“[That] tells us that doctors are having more confidence in the safety and efficacy of the products,” he said.
“Also, the research is catching up.”
Professor Iain McGregor, from the Lambert Initiative for Cannabinoid Therapeutics at the University of Sydney, said there was “increasingly good evidence” that cannabis was effective.
“It helps people get off more sinister drugs, particularly prescription opioids and Lyrica-type drugs as well, which can be very problematic,” he said.
Cannabis has two main chemical components. THC is the psychoactive ingredient, responsible for giving people the “high” feeling. Cannabidiol, or CBD, does not have the same psychoactive effect. Both are used in different levels as treatments for various conditions.
Medicinal cannabis might not be a common household drug, but it’s a growing business in Australia.
Since 1992, 61,000 approvals for medicinal cannabis had been granted by the Therapeutic Goods Administration through the Special Access Scheme, but most of these have occurred in the past few years.
Since August last year approvals have doubled, from 2878 to 5739. Between June and July this year alone, approvals rose by 20 per cent.
There have been some big changes in the past four years that have helped improve access, including the introduction of medicinal cannabis clinics, improved information for prescribers and a drop in product price.
Professor McGregor said that today, medicinal cannabis costs roughly 25 per cent of what it did in 2017, or about $5 to $15 per day per patient.
Workers trimming cannabis plants. The flower heads will be processed for medicinal sale, and sold as flowers or an oil product.Credit:Janie Barrett
The price drop has been aided by the sheer number of products now available on the Australian market, with about 150 different medicinal flower and oil products being sold by 37 companies, which are fighting for a small number of patients.
“We used to joke that there was one patient for every company in this space in Australia,” Professor McGregor said.
The TGA has also recently released an interim decision to downgrade certain medicinal cannabis products from Schedule 4 to Schedule 3, which would allow approved low-dose products to be sold over the counter at the pharmacy.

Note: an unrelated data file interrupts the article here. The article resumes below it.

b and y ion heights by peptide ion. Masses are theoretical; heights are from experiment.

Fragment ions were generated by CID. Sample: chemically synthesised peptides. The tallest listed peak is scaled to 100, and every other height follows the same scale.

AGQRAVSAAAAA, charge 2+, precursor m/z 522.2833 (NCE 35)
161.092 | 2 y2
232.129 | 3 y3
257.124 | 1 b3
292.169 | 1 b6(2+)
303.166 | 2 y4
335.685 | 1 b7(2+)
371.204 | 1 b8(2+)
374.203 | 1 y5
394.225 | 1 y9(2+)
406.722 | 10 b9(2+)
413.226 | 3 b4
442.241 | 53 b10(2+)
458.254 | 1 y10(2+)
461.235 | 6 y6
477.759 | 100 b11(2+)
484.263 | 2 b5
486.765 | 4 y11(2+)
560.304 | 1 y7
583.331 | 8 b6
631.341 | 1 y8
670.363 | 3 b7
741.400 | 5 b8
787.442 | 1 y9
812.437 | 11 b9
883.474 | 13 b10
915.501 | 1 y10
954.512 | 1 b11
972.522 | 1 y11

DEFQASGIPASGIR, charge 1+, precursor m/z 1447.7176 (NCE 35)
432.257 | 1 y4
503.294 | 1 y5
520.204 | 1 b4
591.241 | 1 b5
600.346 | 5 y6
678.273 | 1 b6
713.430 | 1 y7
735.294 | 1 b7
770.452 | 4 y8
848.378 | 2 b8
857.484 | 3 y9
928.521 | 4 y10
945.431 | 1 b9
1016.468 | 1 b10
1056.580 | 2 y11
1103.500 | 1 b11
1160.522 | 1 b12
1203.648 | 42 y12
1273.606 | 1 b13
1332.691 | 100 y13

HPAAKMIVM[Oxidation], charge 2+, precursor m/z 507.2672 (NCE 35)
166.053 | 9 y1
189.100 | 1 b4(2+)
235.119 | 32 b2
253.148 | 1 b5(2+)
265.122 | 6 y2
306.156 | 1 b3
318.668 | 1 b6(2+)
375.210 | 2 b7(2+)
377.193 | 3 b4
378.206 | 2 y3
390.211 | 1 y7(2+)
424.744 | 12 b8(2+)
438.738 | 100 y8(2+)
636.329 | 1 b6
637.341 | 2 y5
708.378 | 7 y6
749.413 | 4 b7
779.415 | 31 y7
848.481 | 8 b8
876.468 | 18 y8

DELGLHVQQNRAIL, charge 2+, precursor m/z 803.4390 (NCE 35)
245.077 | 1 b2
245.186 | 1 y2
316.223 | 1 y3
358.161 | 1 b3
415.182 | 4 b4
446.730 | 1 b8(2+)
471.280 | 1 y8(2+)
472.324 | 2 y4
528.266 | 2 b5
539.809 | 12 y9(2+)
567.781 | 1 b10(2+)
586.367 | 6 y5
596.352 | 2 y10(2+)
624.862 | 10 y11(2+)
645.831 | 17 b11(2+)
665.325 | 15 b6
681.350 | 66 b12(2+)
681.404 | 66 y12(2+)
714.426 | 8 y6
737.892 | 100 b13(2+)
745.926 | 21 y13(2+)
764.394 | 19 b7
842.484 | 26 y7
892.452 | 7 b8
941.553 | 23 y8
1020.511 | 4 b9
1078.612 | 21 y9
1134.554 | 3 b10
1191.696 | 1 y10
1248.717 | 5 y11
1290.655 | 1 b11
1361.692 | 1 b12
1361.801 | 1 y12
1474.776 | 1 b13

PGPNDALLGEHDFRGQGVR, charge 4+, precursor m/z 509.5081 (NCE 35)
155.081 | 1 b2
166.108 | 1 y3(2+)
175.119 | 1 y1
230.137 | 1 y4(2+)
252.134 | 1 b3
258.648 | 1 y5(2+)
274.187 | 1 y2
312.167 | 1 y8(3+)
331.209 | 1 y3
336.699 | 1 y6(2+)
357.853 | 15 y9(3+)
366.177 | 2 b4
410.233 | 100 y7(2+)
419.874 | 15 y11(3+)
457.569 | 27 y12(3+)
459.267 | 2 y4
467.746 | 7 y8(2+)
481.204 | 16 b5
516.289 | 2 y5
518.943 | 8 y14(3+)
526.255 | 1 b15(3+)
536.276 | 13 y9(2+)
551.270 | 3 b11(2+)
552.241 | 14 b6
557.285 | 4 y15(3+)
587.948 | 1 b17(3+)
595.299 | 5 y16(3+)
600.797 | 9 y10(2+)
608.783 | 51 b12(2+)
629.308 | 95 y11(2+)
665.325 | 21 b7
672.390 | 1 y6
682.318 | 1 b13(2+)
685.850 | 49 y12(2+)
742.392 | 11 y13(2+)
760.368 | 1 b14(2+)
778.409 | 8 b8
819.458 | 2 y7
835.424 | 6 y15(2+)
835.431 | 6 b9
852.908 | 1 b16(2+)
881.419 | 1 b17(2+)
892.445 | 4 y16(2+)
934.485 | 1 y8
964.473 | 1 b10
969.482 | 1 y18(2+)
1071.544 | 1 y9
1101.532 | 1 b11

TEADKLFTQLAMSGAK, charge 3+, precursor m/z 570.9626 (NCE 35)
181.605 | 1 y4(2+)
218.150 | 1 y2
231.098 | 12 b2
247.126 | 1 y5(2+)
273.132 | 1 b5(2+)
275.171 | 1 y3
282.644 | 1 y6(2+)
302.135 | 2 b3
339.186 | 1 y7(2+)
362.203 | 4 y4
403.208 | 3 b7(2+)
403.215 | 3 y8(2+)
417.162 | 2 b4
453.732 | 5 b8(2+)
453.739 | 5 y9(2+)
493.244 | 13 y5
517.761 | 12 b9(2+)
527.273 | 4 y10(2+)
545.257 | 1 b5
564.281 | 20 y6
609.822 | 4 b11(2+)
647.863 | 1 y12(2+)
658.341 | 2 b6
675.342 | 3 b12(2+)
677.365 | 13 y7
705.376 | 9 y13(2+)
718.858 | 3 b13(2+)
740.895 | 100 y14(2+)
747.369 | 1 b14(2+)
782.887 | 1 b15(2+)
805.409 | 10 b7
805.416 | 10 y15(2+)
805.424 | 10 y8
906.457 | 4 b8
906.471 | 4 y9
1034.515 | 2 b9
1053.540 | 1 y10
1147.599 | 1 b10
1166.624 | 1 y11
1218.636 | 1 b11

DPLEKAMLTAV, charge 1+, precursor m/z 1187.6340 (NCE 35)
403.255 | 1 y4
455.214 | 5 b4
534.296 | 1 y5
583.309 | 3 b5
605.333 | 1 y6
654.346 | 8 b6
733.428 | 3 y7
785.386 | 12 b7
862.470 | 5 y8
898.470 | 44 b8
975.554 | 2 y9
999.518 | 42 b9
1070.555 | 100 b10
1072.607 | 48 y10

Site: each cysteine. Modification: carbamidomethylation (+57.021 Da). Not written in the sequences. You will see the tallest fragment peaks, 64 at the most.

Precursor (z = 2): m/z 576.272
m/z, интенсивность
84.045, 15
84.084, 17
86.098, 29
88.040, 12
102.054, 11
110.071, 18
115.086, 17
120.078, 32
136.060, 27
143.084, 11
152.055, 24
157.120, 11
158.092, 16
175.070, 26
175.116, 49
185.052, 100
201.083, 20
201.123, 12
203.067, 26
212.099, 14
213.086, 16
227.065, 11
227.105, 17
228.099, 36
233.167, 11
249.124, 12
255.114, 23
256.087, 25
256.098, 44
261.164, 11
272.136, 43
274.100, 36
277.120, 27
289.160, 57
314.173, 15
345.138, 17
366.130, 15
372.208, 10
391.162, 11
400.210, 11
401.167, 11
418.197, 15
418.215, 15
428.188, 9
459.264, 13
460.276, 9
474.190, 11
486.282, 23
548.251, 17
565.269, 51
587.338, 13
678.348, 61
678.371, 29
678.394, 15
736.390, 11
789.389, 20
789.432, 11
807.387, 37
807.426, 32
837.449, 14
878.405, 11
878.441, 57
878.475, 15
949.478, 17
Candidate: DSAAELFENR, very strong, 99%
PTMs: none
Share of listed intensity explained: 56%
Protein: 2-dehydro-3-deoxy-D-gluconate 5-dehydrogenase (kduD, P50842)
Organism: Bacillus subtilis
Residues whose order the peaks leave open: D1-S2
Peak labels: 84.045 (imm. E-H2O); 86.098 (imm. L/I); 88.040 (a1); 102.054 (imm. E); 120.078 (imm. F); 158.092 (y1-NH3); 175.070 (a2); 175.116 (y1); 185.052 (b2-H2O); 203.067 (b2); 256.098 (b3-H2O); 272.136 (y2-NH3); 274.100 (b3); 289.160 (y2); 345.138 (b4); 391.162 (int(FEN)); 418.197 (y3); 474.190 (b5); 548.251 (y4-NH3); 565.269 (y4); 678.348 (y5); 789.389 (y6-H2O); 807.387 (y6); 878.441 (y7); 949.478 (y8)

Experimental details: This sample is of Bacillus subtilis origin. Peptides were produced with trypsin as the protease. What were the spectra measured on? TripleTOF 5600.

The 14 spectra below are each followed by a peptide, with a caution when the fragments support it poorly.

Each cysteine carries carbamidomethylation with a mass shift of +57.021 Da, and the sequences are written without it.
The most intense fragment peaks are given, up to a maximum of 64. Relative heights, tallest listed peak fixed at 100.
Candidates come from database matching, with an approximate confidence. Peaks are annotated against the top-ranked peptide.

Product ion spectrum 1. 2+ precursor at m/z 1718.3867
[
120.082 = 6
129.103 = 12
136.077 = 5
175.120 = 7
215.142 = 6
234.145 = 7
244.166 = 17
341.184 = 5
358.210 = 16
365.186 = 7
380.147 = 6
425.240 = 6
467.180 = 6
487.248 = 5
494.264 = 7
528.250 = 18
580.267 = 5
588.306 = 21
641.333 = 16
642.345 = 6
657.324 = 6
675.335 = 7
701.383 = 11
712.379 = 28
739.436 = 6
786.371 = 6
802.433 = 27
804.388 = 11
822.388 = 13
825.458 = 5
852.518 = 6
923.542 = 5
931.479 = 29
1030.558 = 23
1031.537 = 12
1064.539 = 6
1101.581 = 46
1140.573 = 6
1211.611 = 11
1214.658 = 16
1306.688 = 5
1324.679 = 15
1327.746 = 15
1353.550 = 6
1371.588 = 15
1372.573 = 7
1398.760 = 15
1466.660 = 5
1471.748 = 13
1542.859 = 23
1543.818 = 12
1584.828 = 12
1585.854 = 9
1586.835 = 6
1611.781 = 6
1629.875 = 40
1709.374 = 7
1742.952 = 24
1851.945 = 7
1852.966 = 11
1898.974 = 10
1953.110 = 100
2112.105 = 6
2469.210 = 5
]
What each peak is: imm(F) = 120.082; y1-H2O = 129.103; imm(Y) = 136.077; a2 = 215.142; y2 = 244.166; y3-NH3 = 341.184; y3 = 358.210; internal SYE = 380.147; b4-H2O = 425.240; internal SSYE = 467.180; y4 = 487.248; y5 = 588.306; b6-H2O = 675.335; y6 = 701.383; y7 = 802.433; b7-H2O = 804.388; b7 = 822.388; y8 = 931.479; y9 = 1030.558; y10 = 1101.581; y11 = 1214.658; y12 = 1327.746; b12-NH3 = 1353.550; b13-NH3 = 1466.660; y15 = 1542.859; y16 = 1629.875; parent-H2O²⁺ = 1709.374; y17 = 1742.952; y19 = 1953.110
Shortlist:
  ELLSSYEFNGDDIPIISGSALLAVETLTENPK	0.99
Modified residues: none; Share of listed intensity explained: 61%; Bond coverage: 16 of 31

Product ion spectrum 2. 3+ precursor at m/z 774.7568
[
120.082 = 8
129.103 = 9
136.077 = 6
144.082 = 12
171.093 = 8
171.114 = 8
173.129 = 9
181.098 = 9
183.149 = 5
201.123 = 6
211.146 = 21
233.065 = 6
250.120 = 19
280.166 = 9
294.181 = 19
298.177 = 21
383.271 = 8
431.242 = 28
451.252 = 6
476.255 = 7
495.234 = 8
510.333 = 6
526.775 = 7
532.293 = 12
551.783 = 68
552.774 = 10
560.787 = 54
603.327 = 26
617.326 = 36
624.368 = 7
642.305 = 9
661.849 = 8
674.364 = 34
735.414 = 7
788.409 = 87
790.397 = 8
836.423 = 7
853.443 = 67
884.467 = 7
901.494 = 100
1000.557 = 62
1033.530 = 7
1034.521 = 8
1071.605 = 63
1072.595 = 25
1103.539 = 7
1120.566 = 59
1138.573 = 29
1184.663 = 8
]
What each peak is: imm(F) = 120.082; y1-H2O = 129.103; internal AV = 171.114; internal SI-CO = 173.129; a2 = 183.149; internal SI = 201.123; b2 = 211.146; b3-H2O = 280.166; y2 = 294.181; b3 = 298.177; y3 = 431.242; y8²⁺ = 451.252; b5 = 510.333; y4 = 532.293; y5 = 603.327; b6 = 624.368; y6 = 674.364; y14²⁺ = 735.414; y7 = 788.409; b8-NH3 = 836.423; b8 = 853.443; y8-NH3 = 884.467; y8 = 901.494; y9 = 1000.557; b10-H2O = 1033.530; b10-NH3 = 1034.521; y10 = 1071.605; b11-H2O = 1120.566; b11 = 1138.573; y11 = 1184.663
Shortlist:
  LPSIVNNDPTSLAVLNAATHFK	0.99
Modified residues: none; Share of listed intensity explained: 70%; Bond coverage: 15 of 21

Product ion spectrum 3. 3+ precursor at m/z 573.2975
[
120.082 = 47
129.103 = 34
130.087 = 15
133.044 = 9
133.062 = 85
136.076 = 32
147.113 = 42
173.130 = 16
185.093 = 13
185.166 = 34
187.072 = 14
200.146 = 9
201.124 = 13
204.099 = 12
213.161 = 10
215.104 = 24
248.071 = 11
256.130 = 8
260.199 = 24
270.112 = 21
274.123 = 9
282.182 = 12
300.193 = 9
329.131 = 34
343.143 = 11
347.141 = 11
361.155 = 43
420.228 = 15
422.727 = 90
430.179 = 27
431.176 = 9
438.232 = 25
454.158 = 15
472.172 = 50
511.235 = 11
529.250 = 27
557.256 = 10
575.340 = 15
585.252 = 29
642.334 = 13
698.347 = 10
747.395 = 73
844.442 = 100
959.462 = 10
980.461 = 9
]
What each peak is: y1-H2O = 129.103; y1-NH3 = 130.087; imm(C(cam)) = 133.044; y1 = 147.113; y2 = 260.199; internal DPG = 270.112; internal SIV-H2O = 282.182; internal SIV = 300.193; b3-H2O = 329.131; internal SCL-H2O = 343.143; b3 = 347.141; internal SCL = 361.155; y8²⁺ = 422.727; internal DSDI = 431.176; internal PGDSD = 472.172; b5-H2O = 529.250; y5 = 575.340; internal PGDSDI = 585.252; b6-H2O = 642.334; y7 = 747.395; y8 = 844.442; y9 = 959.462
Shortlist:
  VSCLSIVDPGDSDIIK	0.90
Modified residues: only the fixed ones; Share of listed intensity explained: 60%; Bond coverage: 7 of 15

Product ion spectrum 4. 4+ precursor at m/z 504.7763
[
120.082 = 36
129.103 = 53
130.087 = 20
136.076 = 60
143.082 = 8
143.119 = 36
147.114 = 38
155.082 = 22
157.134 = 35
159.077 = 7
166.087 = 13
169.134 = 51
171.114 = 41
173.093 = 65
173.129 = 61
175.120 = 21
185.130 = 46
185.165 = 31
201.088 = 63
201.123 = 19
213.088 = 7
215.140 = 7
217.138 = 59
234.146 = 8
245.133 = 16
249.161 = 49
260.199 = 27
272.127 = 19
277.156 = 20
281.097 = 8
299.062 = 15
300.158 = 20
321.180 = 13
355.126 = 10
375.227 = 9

But that decision is not final and Mr Cantelo, who started building the medicinal cannabis company in earnest about five years ago, is playing the long game.
At the moment just one-quarter of their flower produce is sold to Australian patients while the rest is exported.
Production is starting on its first commercial oil product, and he said there would be four of those in coming months.
“We’ve got four products on the market to Australian patients right now ranging from a high CBD, very low THC product right up through to a very high THC, low CBD product and two in the middle,” he said.
Medicinal cannabis not a panacea
Most approvals were for chronic pain, a TGA spokesman said. Medicinal cannabis has also been approved for cancer pain and fibromyalgia, for managing seizures or epilepsy, to treat psychological conditions including anxiety, anorexia, insomnia or post-traumatic stress disorder, and for multiple sclerosis and other movement disorders.
While the TGA spokesman said the number of approvals fluctuated from month to month, more doctors were now prescribing it.
Cannabis seedlings at the secret Australian Natural Therapeutics Group facility.Credit:Janie Barrett
Last year 1298 individual prescribers sent Special Access Scheme applications to the TGA. This year to date, the TGA has received applications from 1827 individuals; a 41 per cent increase.
Royal Australian College of General Practitioners spokeswoman Hester Wilson said applications were increasing in part because of medicinal cannabis clinics, but GPs were increasingly seeing it as an option for longstanding patients on a case-by-case basis.
“We do need to increase the evidence around when medicinal cannabis is appropriate; and that’s really not clear,” she said.
A worker on the Australian Natural Therapeutics Group farm prunes the plants.Credit:Janie Barrett
“But it is one of those situations where sometimes for us, as individual prescribers who know our patients well, that it absolutely is a choice that we can and do make in order to assist the individual patients that we’re seeing.”
Dr Wilson, who is also an addiction specialist, said it would only be something she would prescribe if she had been having an extended conversation about it with a patient she knew well and they were both clear about the expected outcome.
“They do need to be aware of the risks and the fact that we don’t know what the benefits are,” she said. “So I really do take a very cautious approach.”
Professor McGregor, who recently co-authored a paper comparing medicinal cannabis access around the world, said while there had been almost exponential growth in medicinal cannabis use, Australia had a long way to go.
Professor McGregor said the federal government’s own statistics from the Australian Institute of Health and Welfare estimated there were 600,000 people who were self-medicating with cannabis from the black market.
“[With] a liberal estimate of maybe 30,000 patients being serviced by the official scheme, then you’ve still got 570,000 that are unaccounted for,” he said.
“I don’t think we should be slapping ourselves on the back too firmly at this stage, we’ve still a long way to go. But the trends are certainly a lot more positive than they were.”
Rachel Clun is a journalist at The Sydney Morning Herald.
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